Photo by Sue WatsonElizabeth Sherman, chaperoning a group of Oxford Elementary School students, gets to release a hummingbird.
Jennifer Stuvee of Grenada displays some of her creations.
Photos by Sue WatsonHorton, a four-pound, great-horned owl, is the center of attention at the Mississippi Wildlife Rescue group. Kate Friedman, a former employee with Strawberry Plains Audubon, now works with “Memphis Kids in Nature,” a non-profit.
Sophia, Rose, Josiah and Isabella Fleer look at the metamorphosis of a monarch. This stage is the chrysalis. The children are homeschooled.
Nancy Tharp, and Jennifer and Paul Lasky, learn about animals from Jackie Henne-Kerr, outreach educator with the Mississippi Museum of Natural Science.
Rae Bibb, of Moscow, Tenn., helps with sales of crafts and herbs.
A resounding success
Holly Springs’ largest tourist attraction, the Hummingbird Migration & Nature Celebration at Strawberry Plains Audubon Center, was a resounding success this year, according to center director Mike Muraco.
Although the official numbers of birds banded by volunteers with the Southeast Avian Research group will not be known for a few days, the birds were plentiful and the number of visitors was as good as last year, he said.
Friday and Saturday were the strongest draws for visitors, but there was a steady flow of guests all day Sunday despite some rain. The number of guests for the weekend came to about 6,000, he said.
“Saturday was the busiest Saturday we have had in years,” Muraco said. “These are the most hummingbirds we have seen in a number of years. And there were more volunteer workers this year than ever.”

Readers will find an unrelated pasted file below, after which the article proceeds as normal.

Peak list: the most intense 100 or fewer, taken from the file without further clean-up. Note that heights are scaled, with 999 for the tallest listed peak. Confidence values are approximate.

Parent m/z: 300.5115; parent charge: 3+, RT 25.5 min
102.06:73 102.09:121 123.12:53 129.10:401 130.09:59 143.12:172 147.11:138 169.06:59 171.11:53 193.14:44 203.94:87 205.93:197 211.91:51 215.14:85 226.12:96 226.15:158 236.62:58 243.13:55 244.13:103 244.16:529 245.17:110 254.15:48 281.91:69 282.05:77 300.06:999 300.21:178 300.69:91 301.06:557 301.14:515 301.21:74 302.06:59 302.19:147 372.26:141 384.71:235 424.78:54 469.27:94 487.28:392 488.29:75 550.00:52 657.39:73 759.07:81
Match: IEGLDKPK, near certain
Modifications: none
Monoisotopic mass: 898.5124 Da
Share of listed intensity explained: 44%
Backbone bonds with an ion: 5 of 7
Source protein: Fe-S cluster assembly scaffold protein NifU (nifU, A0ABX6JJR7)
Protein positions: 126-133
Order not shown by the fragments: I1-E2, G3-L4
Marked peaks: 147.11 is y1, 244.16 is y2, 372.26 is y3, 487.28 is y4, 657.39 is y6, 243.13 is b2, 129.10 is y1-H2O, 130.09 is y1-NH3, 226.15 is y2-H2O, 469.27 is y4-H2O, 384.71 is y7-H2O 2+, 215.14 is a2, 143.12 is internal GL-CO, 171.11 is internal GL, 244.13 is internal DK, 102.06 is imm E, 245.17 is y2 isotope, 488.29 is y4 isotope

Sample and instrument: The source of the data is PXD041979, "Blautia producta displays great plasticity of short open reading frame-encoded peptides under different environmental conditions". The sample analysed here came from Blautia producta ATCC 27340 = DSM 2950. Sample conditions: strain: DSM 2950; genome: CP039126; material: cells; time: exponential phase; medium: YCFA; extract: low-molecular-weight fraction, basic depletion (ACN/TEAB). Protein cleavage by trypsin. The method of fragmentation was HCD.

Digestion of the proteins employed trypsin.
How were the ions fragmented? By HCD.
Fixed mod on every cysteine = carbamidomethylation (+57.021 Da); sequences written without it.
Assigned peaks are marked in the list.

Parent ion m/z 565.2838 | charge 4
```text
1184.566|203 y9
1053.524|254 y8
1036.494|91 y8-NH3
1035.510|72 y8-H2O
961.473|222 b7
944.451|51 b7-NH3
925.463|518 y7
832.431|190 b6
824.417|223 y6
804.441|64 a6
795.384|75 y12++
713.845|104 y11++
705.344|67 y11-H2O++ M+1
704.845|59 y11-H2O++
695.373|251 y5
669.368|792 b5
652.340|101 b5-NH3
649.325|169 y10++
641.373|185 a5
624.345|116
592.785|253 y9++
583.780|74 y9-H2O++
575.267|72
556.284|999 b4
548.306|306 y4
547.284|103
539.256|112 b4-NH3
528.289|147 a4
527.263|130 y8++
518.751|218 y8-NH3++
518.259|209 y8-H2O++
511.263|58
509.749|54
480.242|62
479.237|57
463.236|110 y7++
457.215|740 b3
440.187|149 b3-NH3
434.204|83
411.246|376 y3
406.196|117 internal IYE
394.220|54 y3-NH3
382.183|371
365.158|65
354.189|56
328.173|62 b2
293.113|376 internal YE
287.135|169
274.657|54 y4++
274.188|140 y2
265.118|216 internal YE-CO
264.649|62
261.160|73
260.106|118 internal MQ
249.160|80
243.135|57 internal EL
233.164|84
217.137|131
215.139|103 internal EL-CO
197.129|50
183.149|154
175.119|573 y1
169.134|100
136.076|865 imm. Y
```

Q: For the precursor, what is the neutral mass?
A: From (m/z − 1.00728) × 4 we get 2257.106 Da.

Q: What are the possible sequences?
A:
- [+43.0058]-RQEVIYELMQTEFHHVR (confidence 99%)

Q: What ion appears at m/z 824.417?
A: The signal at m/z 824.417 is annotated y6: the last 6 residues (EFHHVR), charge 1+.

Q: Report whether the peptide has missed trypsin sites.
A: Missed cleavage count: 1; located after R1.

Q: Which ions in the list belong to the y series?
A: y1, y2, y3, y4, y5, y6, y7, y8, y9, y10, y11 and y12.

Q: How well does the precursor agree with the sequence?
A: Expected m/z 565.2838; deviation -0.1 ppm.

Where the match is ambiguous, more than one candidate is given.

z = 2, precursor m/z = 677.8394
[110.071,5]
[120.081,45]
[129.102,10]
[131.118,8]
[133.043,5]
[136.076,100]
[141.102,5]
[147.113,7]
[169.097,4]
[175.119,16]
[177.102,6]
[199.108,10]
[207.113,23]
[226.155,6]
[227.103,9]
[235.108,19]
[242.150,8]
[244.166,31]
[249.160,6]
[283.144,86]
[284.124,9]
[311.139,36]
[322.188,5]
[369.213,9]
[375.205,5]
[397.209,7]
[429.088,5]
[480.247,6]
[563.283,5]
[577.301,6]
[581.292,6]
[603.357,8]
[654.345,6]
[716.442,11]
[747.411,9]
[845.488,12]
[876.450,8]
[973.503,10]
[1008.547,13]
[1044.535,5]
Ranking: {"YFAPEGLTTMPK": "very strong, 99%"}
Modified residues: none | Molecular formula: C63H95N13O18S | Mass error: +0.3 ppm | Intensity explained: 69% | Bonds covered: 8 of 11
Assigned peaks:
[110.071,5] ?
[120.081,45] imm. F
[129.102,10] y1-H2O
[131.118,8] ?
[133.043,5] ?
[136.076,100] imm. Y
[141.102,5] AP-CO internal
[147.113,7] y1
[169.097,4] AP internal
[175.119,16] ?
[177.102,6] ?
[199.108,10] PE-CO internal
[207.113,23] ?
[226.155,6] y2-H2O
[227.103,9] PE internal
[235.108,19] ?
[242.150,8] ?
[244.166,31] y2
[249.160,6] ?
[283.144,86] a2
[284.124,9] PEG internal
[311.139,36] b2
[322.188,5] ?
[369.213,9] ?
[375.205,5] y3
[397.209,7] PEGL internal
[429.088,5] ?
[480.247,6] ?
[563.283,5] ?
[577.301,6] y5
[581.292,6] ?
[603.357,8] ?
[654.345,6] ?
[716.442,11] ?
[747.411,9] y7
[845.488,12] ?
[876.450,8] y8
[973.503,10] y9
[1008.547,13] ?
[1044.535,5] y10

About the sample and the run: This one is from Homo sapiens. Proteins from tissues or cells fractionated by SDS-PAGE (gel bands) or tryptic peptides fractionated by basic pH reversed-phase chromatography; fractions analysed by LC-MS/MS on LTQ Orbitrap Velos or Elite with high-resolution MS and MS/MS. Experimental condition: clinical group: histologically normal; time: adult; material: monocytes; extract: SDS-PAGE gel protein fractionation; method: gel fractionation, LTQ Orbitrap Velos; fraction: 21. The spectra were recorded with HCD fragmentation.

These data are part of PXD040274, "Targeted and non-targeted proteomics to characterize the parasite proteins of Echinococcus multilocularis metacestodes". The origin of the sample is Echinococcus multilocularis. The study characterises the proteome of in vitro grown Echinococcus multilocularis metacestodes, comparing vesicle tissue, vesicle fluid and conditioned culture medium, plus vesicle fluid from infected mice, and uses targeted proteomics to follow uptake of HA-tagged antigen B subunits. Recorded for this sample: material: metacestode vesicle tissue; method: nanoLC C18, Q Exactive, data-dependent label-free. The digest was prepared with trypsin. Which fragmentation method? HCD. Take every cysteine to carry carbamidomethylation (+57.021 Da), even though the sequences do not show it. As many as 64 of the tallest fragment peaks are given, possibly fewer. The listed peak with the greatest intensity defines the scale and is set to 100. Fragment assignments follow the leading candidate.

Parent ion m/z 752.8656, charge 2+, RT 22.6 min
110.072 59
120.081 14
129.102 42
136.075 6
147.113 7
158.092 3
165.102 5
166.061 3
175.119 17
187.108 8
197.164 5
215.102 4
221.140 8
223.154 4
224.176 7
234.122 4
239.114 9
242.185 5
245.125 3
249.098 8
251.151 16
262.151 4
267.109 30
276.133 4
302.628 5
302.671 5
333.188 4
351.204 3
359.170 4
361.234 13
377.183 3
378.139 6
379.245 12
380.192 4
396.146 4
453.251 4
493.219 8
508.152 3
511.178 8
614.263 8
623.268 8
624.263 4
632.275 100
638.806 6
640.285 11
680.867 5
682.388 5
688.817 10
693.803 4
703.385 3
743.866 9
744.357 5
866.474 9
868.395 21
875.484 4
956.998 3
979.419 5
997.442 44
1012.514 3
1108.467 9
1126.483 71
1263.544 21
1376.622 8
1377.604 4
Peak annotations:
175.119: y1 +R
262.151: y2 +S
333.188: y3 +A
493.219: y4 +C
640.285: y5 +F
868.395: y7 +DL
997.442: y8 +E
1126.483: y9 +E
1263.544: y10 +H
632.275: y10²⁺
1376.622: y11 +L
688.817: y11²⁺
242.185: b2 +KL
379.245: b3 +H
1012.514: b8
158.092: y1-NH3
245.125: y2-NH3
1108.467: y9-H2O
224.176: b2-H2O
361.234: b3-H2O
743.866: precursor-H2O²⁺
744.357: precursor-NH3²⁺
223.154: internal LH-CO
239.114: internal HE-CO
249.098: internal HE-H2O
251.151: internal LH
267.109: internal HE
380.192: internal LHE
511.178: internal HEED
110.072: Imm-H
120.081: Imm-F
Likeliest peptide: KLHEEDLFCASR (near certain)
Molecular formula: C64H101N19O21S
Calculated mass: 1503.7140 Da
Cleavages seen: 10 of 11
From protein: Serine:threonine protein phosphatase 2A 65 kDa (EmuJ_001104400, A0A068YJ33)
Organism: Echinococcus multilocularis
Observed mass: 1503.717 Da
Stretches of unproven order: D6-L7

The most popular attraction this year was the monarch butterfly propagation program, Muraco said, and this is a first for Strawberry Plains.
Community involvement was also at an all-time high.
Marshall Academy cooked the food again this year and also took care of the parking.
A newcomer this year with a booth was the Marshall County Historical Museum.
And Canon Camera joined the fun by putting up a tent and letting visitors take pictures with its high-end cameras. Photos were processed on site.
“It was a nice promotional,” Muraco said.
Some hummingbirds stay within the continental boundaries of the United States while others migrate south in the fall and return in the spring. Some species migrate as far north as Canada in the spring, and return to Central America in the fall.
And there are West Coast species that migrate as far as Alaska, Muraco said.
Next year will be the 20th anniversary of the festival, and planning will start soon, Muraco said.
“We will sleep a week or so and then get together and compare notes,” he said.